The evidence is unambiguous.
The Conservatives led Labour in one poll last month – a Lord Ashcroft Polls survey at the very end of it. Three polls put the Tories ahead in May: the first to do “for a couple of years”, according to Anthony Wells of YouGov – since before the “omnishambles” budget. Other national polls have found Labour ahead in 2014 to date, though sometimes by very small margins. Labour’s lead has narrowed last year, but more voters are backing it than any other single Party. If they want anyone to govern, it’s Labour (whether on its own or in coalition).
Meanwhile, as Lord Ashcroft wrote earlier this week on this site, “David Cameron is the most highly rated leader among voters as a whole, swing voters and (of the established parties) his own supporters. He was also the only leader rated more highly than his party”. Wells has summed up Ed Miliband’s ratings as follows: “His approval ratings are horrid, down at IDS, Howard and Hague levels; best Prime Minister ratings normally track voting intention pretty closely but Miliband trails behind Cameron by around 15 points.”
So when I conclude that the electorate’s least disliked option, at the moment, is a Labour Government headed by Cameron I am not being (entirely) facetious.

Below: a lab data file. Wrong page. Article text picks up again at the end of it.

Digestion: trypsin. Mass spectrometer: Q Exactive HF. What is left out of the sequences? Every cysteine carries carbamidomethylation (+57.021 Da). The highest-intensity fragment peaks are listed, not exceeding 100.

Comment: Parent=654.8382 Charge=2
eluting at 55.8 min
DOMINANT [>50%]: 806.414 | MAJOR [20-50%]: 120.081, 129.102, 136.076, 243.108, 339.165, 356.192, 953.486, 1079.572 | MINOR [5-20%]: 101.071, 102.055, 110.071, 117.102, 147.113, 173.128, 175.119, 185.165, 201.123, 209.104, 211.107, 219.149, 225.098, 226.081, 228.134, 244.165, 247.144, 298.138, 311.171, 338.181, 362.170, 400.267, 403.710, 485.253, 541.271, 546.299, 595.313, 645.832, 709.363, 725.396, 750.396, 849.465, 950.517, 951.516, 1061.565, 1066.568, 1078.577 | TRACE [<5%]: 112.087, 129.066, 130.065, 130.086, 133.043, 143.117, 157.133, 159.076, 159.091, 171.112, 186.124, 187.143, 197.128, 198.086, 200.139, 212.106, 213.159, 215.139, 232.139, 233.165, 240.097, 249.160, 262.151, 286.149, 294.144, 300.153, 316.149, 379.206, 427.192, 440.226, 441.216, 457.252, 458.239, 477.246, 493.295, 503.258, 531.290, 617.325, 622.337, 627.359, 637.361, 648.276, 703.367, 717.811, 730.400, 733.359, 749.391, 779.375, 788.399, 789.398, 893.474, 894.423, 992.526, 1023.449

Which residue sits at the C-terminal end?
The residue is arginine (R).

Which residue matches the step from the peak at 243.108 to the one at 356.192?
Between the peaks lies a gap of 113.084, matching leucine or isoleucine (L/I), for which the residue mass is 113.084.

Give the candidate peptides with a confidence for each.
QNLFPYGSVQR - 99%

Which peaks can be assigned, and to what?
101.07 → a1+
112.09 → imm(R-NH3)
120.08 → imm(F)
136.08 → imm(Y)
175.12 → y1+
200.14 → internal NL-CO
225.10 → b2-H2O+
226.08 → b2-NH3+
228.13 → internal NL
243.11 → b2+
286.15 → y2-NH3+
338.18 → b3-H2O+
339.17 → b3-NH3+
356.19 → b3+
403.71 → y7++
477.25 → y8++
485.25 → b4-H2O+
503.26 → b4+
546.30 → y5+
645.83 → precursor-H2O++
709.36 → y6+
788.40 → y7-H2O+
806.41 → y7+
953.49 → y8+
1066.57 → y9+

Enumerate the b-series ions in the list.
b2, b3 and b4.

The Labour brand is stronger than the Conservative one – a point that I and others have made many, many times on this site. We are fishing in a smaller electoral pool.
But the Cameron brand is stronger than the Miliband one – indeed, it is stronger than that of his own party. You may not like it; or complain that he has established his own brand while doing nothing to improve that of the Party he leads, or even argue that this outcome is part of a strategy – for Cameron to differentiate himself from the Tories by presenting himself as a “liberal Conservative” – but the fact remains that he runs ahead of his Party.
So one way of thinking about the next election is that it will pit a fear of Ed Miliband against a dislike of the Conservatives. Cameron will of course (does it really need saying?) not lead a Labour Government after next May. And I cannot imagine him sitting happily round a Cabinet table with Ed Balls, Harriet Harman, Andy Burnham and so on. But if it ever happened, I’m sure he would knuckle down to the grisly task with good grace. After all, he could always remind his new colleagues that, right at the start of his Tory leadership campaign, he declared himself to be “the heir to Blair”.